Rockets of Today

DAWN — Netherlands / New Zealand ...and AURORA — Germany

Everybody likes spaceplanes and wants to see them start replacing rockets, but who does anything about it? Not Boeing — their Phantom Express project was cancelled as part of the general shitstorm that has embroiled the whole company in the period around 2020. Not NASA — their VentureStar project was killed off over a decade ago, and they’ve never looked back. Not Reaction Engines Ltd — their Skylon idea is just a paper concept to generate interest in their half-built SABRE engine... nothing is going to use that engine for probably a decade, and when it does it will probably look nothing like the sketches. Not their Pacific Northwest rivals Radian, whose SSTO plane concept is some of the most naive and implausible visionary guff I’ve ever heard, in a business where that sort of hype is already way past what’s normal elsewhere. Not ARCA, whose spaceplane idea sounded great, but who abandoned it when it became obvious that to build such a thing was way beyond their modest capabilities. Not Aevum, whose plane is just an ordinary supersonic jet with no pilot — a fairly minor upgrade over the subsonic platforms used by Virgin Orbit and Stratolaunch.

But there are some spaceplane projects in development. These need to be separated into two categories: spaceplane orbiters launched by bigger rockets (like the shuttle) and spaceplane boosters that launch smaller rockets (like Phantom Express). The former is pretty easy if done on a small scale, as with Sierra Space’s Dream Chaser, or the Boeing X-37B. There are projects now making more of these, such as the European Space Agency’s experimental little Space RIDER, a lifting body that would land under a parawing. China and India also have spaceplane orbiter projects in the works.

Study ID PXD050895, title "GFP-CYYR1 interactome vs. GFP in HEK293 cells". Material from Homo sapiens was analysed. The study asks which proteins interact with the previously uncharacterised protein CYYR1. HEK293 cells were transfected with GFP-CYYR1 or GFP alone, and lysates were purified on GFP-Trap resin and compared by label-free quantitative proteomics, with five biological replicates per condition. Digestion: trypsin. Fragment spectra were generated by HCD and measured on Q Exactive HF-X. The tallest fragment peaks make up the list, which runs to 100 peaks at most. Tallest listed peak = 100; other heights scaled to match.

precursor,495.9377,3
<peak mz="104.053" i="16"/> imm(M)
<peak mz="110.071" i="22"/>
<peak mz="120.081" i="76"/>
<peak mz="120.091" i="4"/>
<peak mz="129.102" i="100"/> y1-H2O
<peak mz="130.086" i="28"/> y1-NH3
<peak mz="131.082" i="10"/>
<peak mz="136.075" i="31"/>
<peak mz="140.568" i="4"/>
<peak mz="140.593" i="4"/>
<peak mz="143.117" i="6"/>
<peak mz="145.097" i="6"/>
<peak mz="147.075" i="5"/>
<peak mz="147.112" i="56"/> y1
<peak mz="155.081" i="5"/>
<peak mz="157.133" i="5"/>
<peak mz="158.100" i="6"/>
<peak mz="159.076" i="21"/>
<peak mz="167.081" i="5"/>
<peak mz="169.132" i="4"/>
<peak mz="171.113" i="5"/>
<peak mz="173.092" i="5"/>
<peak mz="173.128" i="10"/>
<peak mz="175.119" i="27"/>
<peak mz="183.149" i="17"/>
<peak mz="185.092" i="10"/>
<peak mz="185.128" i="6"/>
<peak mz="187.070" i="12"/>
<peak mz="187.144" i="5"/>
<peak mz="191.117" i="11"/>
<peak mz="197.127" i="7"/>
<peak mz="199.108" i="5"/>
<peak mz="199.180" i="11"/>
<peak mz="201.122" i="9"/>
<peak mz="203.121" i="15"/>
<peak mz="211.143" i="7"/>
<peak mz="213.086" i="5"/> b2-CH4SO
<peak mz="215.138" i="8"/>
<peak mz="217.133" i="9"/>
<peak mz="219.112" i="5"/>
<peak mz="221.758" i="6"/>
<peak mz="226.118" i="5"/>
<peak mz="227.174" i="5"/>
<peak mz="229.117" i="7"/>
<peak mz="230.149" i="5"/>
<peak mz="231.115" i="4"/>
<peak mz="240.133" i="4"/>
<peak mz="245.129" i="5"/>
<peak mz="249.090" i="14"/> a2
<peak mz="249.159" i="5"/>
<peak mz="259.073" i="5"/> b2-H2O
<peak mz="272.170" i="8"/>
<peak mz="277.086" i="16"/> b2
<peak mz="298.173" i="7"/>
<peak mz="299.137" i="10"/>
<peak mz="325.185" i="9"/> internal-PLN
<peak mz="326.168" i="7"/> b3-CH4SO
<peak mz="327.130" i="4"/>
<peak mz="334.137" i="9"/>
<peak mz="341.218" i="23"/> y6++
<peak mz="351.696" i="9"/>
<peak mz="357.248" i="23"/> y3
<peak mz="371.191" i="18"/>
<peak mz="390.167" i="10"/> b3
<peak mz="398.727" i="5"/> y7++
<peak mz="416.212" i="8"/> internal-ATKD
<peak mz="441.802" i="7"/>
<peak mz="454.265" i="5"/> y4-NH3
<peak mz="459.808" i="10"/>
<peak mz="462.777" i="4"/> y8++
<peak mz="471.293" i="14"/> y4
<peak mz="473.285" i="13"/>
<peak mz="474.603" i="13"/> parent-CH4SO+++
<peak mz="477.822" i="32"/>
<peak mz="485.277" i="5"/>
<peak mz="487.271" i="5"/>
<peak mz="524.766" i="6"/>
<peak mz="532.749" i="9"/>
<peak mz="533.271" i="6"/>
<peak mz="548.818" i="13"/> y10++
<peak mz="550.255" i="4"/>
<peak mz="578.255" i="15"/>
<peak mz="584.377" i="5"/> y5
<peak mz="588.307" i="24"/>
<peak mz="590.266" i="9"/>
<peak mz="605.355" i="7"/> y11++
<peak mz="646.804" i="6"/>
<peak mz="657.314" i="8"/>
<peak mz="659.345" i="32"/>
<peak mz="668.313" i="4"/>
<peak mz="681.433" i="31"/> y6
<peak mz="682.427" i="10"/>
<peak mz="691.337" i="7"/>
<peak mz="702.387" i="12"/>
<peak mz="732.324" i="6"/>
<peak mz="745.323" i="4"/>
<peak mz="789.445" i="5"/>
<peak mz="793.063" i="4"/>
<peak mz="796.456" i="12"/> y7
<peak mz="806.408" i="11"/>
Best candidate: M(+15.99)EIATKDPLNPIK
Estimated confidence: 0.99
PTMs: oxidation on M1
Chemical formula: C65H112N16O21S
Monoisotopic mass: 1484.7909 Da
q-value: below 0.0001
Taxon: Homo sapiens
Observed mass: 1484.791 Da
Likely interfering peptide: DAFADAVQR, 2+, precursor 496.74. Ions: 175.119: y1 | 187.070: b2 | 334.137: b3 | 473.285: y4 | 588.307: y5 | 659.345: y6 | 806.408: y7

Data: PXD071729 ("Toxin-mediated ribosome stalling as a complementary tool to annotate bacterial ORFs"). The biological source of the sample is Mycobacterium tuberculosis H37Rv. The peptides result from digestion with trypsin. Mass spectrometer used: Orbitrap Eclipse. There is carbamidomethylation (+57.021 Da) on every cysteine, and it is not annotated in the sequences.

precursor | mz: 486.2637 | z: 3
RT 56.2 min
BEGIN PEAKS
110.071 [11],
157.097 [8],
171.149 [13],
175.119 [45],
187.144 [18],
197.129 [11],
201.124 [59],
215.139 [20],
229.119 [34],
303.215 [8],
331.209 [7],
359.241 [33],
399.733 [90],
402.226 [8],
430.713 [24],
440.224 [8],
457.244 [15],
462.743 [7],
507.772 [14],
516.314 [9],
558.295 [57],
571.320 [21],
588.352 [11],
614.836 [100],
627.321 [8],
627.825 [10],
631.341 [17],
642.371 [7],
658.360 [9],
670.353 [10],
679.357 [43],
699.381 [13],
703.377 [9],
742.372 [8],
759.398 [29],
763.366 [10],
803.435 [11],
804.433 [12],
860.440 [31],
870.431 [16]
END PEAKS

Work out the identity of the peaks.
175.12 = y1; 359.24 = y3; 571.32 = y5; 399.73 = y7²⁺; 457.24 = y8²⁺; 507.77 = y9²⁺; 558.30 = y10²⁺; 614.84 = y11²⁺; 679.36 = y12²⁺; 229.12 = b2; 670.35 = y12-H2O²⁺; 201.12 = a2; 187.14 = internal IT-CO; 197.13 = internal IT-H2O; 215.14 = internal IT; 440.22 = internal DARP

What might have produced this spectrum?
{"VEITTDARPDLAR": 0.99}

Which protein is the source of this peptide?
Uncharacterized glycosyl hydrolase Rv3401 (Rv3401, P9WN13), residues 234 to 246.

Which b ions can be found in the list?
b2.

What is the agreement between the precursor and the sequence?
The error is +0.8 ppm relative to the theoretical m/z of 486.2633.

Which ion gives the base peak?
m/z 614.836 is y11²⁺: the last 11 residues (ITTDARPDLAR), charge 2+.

But little reusable orbiters like those don’t replace rockets — or rather, they don’t replace the launchpad and tower complexes that rockets require on the ground. For that, what we want is a plane which takes off from an ordinary runway. That would gain the ability to launch on any day in any direction from any non-polar latitude in almost any weather, like Virgin Orbit or the Pegasus could do, but unlike them, also being capable of reaching space from the ground with the plane, so that the rocket they launch from it can be substantially smaller and cheaper, perhaps only one stage.

Dawn Aerospace is the one company making real progress on giving us such a plane. They’re a Dutch company, but their engineering is being done in New Zealand. Their approach is a perfectly straightforward idea: make a supersonic drone but put a rocket engine into it instead of a jet engine. This would allow it to get above the atmosphere and achieve hypersonic speeds without any great aerodynamic difficulty. Then drop an upper stage or two from it.

And Dawn has already built a plane. It isn’t full sized, and it doesn’t have an upper stage to carry, but it should have the capability to fly small instrument packages into space for a few minutes of microgravity. At least, they say it does. So far they’ve only flown it at lower altitude with temporary jet engines. It’s called Aurora, or just Mark II. They have not given a proper name yet to the bigger Mark III followup plane. When they do we’ll have to rename this article. And even the little version of the plane, for taking a few kilograms of instruments above the atmosphere, should have ongoing usefulness for gathering scientific data.

When finished, the Aurora will powered by a rocket nozzle burning kerosene with high-test peroxide. These propellants may not be super high performance, but since they can be stored long term at room temperature, it should not be too hard to set up fueling at different airports. And because the mix is fairly close to hypergolic, the engine is quickly restartable. They also tout the fuel as “green”, but that’s in comparison to conventional hypergolics, which are horrible toxins. And just because the peroxide doesn’t pollute doesn’t mean it’s anywhere near safe to handle. Refueling is not an operation you would leave to ordinary airport workers; the guys handling the hoses should probably be wearing heavy suits.